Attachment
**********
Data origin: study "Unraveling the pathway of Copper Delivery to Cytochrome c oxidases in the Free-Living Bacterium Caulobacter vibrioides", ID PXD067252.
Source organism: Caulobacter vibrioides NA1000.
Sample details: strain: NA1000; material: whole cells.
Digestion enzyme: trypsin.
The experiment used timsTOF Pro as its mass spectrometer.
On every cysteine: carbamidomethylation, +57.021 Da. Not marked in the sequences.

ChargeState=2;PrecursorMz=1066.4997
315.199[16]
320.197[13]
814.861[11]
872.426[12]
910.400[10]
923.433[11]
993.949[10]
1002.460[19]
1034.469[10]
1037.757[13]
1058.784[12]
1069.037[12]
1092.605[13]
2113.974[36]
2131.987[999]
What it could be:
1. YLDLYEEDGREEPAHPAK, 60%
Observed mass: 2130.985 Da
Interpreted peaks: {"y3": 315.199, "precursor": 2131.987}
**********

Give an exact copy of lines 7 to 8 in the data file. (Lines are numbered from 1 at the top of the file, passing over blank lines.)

ChargeState=2;PrecursorMz=1066.4997
315.199[16]